Model teacher

Not to be outdone, 67-year-old Lyn Slater boasts almost 800,000 gawkers on the ‘Gram. The associate law professor at New York’s Fordham University achieved internet fame accidentally (hence her ‘Gram handle “accidental icon”) when photographers mistook her for a fashionista at a fashion event, AARP Disrupt Aging reported.

Today, Slater’s sponsored posts rake in almost $3K each, proving that while age is just a number, cash most certainly is not.

The sartorially minded sexagenarian has also been featured in countless international fashion magazines and even landed a contract with Elite Models London. Not bad along with reportedly holding a master’s in criminal justice and PhD in social welfare.

Most importantly, however, the inadvertent Insta-influencer wanted to become an example of aging gracefully.

“I think that as women get older, there is a difference in the kind of attention that you may receive,” Slater told AARP Disrupt Aging. “So I started paying more attention to the kinds of clothes I was wearing.

The Granfluencer concluded, “I always had a good personal style, but I began to use my clothes as more of a creative act as a way to express myself creatively in the world. I am in my 60s, and I am the most visible I have ever been in my entire life.”


Not all the golden girls of Instagram flaunt glitz and glamour. Swoll senior Joan MacDonald, 74, amassed 1.1. million Instagram followers — as well as oodles of workout gear and supplement sponsorships — by documenting her active lifestyle.

The inspiring content includes a clip of the the geriatric gym shark dead-lifting 175 pounds. Meanwhile, a mind-boggling before-and-after pic showcases how the fitness freak went from overweight to boasting the same weight and muscular physique as her daughter, who is a fitfluencer herself.

Many might be surprised that MacDonald never picked up a weight until a few years ago — which the Granfluencer credits to the fact that married women were discouraged from pumping iron until fairly recently.

“People think, ‘Oh, Grandma, what does she know?’” MacDonald told Glamour. “But you’d be amazed at what Grandma can do.”

Mr. Steal Your Grandma

Not one to let the ladies hog the social media spotlight, 59-year-old educator Irvin Randle generates upward of $1,000 for his swagtastic ‘Gram promos. Randle — aka Mr. Steal Your Grandma — was even featured on “The Wendy Williams Show.”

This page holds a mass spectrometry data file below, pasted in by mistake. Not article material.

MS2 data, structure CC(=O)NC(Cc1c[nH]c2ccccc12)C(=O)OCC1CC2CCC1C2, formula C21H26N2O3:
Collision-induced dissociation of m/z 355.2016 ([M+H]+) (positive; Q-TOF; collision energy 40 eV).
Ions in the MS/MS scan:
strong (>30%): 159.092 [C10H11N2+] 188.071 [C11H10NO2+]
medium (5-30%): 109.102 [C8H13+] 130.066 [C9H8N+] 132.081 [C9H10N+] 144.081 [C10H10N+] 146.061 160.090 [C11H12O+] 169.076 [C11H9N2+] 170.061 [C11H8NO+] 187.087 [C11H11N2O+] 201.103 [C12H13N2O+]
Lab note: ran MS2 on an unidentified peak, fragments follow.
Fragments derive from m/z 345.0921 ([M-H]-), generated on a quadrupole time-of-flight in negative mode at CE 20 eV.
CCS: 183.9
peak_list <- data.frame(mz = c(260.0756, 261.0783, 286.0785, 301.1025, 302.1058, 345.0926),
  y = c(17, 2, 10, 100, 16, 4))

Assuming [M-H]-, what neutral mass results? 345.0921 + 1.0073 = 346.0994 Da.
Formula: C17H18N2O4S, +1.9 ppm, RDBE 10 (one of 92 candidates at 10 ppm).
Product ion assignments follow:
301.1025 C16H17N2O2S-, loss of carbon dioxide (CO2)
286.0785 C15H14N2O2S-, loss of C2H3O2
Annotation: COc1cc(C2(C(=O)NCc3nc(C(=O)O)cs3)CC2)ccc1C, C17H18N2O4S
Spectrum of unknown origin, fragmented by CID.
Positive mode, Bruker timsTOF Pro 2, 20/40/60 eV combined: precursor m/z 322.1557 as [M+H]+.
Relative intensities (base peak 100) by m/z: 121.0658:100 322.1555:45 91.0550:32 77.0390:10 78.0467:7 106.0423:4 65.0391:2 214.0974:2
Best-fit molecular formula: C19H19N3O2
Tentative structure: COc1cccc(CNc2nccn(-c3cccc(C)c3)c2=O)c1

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Ronald Pickup, ‘Best Exotic Marigold Hotel’ star, dead at 80




Ronald Pickup, 'Best Exotic Marigold Hotel' star, dead at 80

Ronald Pickup, a UK actor best known for his roles in “The Crown” and “Best Exotic Marigold Hotel,” died Wednesday. He was 80.

Pickup’s agent told the BBC that the thespian “passed away peacefully yesterday after a long illness surrounded by his wife and family. He will be deeply missed.”

The Chester native’s big break occurred in 1964 when he played an unnamed physician in “Doctor Who” episode “The Tyrant Of France.”

From there, Pickup went on to appear in a smorgasbord of films, including “The Day of the Jackal” (1973), the Bond flick “Never Say Never Again” (1982), and “The Mission” (1986). The Sony Award winner most notably played Neville Chamberlain in Winston Churchill biopic “Darkest Hour (2017)” and bachelor Norman Cousins in “The Best Exotic Marigold Hotel (2012),” alongside dames Maggie Smith and Judi Dench. He reprised the role for the 2015 sequel.

On TV, Pickup memorably portrayed George Orwell in “Orwell On Jura” — his favorite part — and Archbishop of Canterbury Geoffrey Fisher in the acclaimed Netflix drama “The Crown.”

Pickup’s performances weren’t relegated to the big screen. The Shakespearean dramatist trained at the Royal Academy of Dramatic Art (RADA), of which he later became an associate member, and worked with Laurence Olivier at the National Theatre for seven years.

Pickup is survived by his wife Lans Traverse, whom he first met at RADA, as well as his daughter, Rachel, and son, Simon.